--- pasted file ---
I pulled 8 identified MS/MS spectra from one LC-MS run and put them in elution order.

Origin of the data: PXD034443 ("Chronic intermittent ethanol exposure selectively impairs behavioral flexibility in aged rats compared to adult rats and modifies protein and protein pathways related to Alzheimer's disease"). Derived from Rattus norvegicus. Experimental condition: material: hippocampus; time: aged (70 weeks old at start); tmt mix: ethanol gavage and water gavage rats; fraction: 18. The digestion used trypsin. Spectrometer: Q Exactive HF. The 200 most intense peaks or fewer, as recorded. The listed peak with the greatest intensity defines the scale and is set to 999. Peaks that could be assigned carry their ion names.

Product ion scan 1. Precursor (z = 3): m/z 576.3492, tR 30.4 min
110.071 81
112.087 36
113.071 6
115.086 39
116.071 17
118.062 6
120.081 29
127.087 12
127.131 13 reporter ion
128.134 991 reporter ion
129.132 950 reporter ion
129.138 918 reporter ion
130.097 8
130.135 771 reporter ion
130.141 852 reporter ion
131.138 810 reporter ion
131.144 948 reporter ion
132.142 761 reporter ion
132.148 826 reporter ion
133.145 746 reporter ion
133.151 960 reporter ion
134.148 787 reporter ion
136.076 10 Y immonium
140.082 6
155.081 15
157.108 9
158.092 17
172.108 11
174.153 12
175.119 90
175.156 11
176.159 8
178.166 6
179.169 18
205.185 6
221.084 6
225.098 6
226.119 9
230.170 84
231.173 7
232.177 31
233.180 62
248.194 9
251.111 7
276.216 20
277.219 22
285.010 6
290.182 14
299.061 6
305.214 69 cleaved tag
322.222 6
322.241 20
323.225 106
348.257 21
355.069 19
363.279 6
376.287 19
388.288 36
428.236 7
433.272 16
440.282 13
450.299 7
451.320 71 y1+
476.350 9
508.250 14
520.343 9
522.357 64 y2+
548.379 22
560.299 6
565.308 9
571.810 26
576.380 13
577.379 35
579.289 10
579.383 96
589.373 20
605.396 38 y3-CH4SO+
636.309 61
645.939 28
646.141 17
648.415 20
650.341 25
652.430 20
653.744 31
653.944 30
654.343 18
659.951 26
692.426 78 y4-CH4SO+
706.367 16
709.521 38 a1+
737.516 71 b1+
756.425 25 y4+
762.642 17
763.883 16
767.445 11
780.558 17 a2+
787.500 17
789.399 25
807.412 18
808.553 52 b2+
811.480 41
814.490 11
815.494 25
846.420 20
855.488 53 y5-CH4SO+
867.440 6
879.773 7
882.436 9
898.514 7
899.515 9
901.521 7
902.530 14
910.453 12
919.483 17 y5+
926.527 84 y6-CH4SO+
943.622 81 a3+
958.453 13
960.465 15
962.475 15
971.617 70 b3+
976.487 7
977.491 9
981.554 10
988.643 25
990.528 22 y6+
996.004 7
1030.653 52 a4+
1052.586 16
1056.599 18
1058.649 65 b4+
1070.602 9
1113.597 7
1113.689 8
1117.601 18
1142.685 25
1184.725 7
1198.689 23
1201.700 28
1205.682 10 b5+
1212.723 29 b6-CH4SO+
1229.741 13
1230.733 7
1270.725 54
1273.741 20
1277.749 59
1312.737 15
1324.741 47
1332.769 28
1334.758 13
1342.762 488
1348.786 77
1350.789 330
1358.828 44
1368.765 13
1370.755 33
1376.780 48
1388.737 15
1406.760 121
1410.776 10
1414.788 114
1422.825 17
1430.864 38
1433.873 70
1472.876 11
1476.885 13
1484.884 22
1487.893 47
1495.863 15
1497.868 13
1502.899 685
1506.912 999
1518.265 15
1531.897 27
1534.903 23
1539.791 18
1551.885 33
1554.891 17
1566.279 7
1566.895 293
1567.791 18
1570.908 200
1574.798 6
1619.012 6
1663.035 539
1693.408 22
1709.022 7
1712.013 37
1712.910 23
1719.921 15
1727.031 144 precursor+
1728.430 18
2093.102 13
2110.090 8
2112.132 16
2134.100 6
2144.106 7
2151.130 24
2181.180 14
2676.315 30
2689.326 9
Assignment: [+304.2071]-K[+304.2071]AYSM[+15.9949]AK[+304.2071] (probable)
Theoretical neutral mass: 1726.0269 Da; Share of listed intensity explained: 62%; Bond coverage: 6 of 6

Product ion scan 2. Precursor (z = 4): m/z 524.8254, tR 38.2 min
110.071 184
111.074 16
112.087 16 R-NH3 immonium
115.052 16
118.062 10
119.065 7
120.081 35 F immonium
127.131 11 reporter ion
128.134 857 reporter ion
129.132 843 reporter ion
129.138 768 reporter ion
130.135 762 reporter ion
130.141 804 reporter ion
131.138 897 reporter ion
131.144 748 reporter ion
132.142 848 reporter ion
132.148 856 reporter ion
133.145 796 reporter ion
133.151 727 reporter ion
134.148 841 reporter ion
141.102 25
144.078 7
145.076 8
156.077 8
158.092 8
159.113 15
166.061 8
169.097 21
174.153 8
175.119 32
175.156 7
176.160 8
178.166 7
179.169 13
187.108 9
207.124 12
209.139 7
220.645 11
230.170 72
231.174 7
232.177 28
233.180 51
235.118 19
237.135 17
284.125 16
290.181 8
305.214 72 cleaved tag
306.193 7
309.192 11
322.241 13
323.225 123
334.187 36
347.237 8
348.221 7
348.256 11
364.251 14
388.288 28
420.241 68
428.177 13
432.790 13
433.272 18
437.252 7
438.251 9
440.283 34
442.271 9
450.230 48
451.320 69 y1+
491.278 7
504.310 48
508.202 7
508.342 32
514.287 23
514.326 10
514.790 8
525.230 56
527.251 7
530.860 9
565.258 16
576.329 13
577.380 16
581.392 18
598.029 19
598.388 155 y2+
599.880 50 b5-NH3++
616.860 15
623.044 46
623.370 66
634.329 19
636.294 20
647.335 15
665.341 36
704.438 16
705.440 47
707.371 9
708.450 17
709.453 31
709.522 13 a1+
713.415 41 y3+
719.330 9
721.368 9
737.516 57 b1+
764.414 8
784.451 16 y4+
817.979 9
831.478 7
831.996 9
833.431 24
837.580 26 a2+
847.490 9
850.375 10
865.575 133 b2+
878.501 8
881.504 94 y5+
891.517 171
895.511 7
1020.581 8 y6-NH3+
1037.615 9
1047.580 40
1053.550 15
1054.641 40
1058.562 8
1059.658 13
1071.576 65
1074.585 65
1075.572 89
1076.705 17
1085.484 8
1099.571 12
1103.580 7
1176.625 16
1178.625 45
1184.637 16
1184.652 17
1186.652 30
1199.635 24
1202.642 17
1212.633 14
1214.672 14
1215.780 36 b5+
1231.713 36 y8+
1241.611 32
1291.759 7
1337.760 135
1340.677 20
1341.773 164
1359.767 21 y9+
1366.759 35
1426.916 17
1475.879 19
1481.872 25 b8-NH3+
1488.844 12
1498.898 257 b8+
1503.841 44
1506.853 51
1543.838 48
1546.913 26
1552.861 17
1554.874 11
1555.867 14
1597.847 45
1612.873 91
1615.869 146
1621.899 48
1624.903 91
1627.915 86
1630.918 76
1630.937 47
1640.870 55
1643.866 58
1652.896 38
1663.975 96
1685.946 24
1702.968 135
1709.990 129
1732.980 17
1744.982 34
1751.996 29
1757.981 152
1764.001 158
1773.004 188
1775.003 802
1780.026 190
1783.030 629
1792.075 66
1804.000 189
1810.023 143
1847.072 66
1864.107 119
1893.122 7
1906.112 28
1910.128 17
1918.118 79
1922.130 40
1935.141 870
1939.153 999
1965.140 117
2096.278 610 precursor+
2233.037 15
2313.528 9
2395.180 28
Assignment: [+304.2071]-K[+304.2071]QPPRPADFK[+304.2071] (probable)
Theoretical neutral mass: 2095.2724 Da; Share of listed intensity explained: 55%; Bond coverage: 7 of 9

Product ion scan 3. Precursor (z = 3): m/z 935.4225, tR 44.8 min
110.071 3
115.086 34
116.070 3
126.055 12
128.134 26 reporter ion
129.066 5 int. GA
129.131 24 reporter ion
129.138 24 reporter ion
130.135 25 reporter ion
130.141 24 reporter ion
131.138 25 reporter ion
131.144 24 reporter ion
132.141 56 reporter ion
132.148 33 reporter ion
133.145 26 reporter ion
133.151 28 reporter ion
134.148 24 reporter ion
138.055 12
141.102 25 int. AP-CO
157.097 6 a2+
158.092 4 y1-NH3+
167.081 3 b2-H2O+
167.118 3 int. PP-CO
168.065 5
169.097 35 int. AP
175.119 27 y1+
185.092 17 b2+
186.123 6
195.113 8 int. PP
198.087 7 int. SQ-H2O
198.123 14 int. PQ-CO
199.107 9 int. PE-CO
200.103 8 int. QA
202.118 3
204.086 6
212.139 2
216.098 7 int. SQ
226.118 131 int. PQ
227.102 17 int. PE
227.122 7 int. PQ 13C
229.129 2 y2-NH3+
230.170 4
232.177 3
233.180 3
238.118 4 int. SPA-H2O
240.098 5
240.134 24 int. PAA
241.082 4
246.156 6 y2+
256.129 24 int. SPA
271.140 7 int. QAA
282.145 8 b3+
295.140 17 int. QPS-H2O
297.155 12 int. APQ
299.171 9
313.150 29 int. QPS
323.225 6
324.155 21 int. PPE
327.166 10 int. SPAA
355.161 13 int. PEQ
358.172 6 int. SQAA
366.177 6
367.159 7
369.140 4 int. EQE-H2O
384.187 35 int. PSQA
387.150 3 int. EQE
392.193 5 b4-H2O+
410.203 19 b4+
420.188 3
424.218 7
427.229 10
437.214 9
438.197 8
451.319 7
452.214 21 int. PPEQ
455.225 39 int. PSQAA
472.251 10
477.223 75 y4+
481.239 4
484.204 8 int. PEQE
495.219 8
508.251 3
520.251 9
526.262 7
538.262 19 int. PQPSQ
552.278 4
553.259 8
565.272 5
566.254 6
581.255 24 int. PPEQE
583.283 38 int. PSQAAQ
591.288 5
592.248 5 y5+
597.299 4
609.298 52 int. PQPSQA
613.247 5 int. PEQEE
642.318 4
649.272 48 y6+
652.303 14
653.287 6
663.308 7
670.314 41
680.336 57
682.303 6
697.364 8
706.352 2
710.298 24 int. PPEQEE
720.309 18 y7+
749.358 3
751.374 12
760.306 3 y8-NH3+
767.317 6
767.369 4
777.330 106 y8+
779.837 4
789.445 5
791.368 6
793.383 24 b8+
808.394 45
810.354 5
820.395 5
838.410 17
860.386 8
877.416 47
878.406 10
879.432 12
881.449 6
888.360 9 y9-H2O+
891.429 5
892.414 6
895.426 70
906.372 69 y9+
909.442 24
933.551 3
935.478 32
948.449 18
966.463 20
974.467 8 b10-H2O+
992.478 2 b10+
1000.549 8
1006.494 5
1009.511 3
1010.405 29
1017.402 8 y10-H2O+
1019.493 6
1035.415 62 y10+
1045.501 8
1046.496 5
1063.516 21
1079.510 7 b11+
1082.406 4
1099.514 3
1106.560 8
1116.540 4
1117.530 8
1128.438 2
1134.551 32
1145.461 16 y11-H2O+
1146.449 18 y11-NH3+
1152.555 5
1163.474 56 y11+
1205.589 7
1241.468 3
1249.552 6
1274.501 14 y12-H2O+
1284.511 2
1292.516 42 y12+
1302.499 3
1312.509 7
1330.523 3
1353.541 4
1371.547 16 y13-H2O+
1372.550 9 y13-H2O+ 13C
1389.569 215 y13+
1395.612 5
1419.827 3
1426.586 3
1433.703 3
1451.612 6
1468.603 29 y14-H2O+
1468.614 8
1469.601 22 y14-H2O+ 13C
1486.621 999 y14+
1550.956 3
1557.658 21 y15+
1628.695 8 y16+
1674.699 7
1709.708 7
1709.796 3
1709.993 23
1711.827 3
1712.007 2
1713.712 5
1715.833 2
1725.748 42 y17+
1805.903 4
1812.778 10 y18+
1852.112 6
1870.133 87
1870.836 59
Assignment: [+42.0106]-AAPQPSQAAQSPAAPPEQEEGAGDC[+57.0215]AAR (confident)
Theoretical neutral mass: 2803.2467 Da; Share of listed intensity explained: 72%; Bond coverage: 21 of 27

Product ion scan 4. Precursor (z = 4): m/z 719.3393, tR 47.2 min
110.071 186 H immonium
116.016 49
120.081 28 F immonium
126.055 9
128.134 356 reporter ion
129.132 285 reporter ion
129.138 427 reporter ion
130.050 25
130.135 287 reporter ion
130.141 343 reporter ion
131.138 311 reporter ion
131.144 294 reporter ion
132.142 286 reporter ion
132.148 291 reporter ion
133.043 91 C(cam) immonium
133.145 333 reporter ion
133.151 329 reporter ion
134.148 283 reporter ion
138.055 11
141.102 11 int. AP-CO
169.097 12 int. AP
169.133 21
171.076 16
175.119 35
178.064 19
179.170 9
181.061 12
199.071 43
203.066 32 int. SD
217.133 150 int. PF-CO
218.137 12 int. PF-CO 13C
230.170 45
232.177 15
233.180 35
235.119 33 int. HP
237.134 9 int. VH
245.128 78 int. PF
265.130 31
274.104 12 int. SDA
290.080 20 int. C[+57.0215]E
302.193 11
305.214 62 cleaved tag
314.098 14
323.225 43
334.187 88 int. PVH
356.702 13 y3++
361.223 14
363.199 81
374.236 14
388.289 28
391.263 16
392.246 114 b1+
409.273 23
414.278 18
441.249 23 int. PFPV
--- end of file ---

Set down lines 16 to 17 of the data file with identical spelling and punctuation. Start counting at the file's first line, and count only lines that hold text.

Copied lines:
130.097 8
130.135 771 reporter ion